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Kenny Perry may or may not have ended his golf career on Sunday.(Lyons/Getty Images)

Eclectic mix of youth, experience leads U.S. to victory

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By Helen Ross, PGATOUR.COM Chief of Correspondents

LOUISVILLE, Ky. -- When Kenny Perry greeted Henrik Stenson on the first tee at Valhalla on Sunday, he told the Swede whom he considers a good friend that they were going to have a fun day and to battle hard.

Then Perry proceded to birdie four of his first five holes to take a 3-up advantage in their singles match at the 37th Ryder Cup. Even in the heat of the competition, Stenson couldn't resist a chance to needle the Kentucky native.

"He looked at me on the sixth hole, and he said, 'You're going to make it tough on me today, aren't you?,'" Perry recalled. "I said, 'Well, this is my last hurrah. This was kind of the swan song of my career.' What a way to go out."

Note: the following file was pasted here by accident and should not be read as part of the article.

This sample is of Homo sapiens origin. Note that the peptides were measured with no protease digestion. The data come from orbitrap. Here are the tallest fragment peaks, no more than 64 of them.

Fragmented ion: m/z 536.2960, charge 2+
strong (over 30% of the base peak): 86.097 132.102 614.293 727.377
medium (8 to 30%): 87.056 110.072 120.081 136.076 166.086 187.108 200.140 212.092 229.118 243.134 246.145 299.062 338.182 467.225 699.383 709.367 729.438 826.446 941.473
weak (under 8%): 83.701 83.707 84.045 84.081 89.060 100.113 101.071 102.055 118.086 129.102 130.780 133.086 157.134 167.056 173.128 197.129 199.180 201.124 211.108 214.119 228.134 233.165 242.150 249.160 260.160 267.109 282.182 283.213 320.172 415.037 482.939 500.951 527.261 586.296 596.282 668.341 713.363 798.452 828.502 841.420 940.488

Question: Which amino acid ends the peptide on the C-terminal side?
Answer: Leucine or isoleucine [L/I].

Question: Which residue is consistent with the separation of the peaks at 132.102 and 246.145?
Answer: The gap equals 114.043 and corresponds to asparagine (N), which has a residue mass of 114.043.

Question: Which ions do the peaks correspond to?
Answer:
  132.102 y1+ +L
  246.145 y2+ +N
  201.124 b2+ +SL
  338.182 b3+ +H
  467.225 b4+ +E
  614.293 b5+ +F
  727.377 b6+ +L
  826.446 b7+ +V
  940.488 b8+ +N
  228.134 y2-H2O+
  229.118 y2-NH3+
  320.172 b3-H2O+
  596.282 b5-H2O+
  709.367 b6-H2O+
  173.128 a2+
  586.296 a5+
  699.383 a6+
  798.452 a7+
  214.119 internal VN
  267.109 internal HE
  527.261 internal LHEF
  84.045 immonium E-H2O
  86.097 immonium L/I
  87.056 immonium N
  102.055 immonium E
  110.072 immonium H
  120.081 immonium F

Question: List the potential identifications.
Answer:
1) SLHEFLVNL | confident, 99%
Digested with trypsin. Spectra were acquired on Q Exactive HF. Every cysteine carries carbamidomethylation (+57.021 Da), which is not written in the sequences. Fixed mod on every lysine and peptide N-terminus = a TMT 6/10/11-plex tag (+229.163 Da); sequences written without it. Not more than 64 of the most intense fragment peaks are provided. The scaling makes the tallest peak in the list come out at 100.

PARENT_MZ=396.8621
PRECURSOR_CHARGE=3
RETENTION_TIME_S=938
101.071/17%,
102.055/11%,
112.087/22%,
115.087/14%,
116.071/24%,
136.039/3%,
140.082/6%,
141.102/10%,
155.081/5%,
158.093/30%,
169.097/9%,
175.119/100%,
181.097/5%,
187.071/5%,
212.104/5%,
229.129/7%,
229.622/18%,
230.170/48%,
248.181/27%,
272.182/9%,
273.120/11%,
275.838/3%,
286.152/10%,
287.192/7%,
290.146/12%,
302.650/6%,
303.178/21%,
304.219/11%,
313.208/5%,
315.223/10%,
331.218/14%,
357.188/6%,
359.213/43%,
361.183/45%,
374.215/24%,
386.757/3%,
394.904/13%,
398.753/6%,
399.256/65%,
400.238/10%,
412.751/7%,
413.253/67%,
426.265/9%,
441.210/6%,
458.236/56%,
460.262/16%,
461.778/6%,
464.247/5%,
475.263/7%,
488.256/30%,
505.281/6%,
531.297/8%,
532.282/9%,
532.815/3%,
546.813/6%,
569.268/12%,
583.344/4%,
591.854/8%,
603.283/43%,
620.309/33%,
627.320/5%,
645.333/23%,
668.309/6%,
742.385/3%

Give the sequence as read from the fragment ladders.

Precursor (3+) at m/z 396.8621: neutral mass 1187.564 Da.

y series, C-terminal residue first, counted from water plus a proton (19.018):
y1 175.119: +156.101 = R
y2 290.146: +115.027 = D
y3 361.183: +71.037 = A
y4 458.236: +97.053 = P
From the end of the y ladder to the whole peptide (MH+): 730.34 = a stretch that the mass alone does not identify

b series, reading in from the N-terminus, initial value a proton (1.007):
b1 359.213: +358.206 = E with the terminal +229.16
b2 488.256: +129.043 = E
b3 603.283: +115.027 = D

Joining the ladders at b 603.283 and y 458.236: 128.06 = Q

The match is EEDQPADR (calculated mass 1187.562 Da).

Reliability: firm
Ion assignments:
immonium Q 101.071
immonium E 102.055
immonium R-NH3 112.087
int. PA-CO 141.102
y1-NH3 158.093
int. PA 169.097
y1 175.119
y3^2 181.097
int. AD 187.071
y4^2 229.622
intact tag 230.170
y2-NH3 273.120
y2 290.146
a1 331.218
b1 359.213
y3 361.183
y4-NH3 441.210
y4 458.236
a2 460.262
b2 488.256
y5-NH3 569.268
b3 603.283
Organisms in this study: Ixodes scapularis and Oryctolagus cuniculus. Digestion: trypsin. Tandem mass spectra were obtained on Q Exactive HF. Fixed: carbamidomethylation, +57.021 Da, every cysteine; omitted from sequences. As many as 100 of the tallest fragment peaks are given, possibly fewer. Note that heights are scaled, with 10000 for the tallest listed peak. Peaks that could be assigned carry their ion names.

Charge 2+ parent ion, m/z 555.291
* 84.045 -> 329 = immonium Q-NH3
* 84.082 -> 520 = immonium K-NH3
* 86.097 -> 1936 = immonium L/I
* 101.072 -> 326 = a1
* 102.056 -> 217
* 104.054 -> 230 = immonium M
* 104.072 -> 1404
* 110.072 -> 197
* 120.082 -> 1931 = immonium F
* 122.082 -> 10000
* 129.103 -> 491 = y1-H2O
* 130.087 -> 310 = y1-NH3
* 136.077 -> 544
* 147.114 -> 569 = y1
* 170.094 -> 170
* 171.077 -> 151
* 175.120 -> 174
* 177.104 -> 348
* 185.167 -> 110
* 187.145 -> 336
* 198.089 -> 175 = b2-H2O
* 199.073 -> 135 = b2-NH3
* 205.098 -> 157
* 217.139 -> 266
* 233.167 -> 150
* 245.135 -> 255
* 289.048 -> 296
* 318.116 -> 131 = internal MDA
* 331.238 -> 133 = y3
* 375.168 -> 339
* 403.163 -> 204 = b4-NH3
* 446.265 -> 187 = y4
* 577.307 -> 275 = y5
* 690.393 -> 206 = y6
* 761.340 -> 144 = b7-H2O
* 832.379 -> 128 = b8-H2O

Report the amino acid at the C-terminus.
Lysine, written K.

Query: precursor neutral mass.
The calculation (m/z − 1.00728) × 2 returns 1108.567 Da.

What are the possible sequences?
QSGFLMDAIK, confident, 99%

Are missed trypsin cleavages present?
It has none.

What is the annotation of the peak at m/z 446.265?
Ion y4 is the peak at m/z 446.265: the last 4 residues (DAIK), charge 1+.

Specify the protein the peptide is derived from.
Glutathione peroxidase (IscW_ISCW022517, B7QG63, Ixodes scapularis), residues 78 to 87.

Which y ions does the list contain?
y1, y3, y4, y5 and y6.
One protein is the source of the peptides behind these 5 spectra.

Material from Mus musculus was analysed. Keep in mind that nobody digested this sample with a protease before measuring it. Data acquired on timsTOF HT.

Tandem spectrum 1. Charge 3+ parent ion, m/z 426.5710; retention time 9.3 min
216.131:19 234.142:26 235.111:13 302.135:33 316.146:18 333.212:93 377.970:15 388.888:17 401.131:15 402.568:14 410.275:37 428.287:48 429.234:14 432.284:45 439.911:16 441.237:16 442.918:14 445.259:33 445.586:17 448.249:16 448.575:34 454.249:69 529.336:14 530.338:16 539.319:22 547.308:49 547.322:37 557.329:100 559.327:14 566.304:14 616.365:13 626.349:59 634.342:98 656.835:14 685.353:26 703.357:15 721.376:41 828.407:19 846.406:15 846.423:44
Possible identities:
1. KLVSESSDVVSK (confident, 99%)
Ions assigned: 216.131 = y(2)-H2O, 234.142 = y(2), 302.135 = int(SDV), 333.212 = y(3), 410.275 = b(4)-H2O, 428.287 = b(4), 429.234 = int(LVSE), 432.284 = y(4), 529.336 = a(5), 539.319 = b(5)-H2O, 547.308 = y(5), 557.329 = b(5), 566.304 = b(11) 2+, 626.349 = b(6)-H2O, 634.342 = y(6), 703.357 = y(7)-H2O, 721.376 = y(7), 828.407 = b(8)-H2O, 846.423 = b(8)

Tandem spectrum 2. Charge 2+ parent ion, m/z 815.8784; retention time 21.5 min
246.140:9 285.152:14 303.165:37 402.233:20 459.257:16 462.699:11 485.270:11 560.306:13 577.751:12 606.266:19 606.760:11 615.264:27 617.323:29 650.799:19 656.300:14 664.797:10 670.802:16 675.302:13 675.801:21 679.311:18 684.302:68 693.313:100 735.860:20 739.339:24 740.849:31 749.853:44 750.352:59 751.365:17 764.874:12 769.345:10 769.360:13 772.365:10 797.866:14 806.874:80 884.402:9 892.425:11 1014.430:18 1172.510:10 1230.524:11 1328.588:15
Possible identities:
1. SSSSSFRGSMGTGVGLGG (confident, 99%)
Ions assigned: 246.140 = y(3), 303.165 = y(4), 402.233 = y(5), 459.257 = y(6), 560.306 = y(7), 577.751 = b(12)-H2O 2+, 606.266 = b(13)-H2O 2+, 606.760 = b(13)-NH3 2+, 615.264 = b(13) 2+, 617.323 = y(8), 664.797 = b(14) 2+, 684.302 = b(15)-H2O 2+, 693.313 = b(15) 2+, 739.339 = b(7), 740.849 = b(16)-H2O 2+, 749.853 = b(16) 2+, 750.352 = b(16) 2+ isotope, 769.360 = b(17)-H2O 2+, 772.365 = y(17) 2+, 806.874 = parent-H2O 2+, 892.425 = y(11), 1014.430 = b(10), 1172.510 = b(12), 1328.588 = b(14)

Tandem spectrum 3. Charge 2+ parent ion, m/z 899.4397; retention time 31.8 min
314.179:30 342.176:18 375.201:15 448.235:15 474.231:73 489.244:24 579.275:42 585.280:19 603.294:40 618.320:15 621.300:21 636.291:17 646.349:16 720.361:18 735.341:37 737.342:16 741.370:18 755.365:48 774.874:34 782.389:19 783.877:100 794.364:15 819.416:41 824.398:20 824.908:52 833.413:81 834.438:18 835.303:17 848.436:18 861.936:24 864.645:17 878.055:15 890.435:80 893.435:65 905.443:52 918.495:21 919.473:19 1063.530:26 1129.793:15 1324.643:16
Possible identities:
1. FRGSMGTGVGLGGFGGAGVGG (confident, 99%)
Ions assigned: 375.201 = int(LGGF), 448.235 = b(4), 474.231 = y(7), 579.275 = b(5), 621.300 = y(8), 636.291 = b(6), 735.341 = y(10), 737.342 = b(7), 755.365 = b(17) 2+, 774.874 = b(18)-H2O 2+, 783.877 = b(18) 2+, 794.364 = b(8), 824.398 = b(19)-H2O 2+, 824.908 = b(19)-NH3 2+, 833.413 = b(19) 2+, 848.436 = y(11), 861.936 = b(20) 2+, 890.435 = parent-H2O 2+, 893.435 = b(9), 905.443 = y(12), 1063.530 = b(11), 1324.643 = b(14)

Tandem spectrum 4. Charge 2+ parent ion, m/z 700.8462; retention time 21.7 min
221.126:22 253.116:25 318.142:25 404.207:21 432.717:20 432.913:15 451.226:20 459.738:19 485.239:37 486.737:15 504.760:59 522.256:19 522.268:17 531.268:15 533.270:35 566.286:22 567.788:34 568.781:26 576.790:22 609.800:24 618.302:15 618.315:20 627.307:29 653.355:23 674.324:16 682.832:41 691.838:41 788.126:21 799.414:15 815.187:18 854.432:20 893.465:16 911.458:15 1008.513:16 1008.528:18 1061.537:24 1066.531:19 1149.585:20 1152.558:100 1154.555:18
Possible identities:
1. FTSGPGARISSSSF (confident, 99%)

The U.S. Ryder Cup team that dispatched the Europeans 16 1/2 to 11 1/2 may -- or may not -- have been the finale of the 48-year-old's career. If so, he went out on the highest of highs, winning two matches, including that singles, losing a third and halving a fourth to delight 50,000 racuous and rowdy fans.

What's certain, though, is that an infusion of new talent -- one of whom, Anthony Kim, is the same age as Perry's son -- brought an energy and enthusiasm to an American team that had suffered through three straight losses and had only won once in the last six Ryder Cups.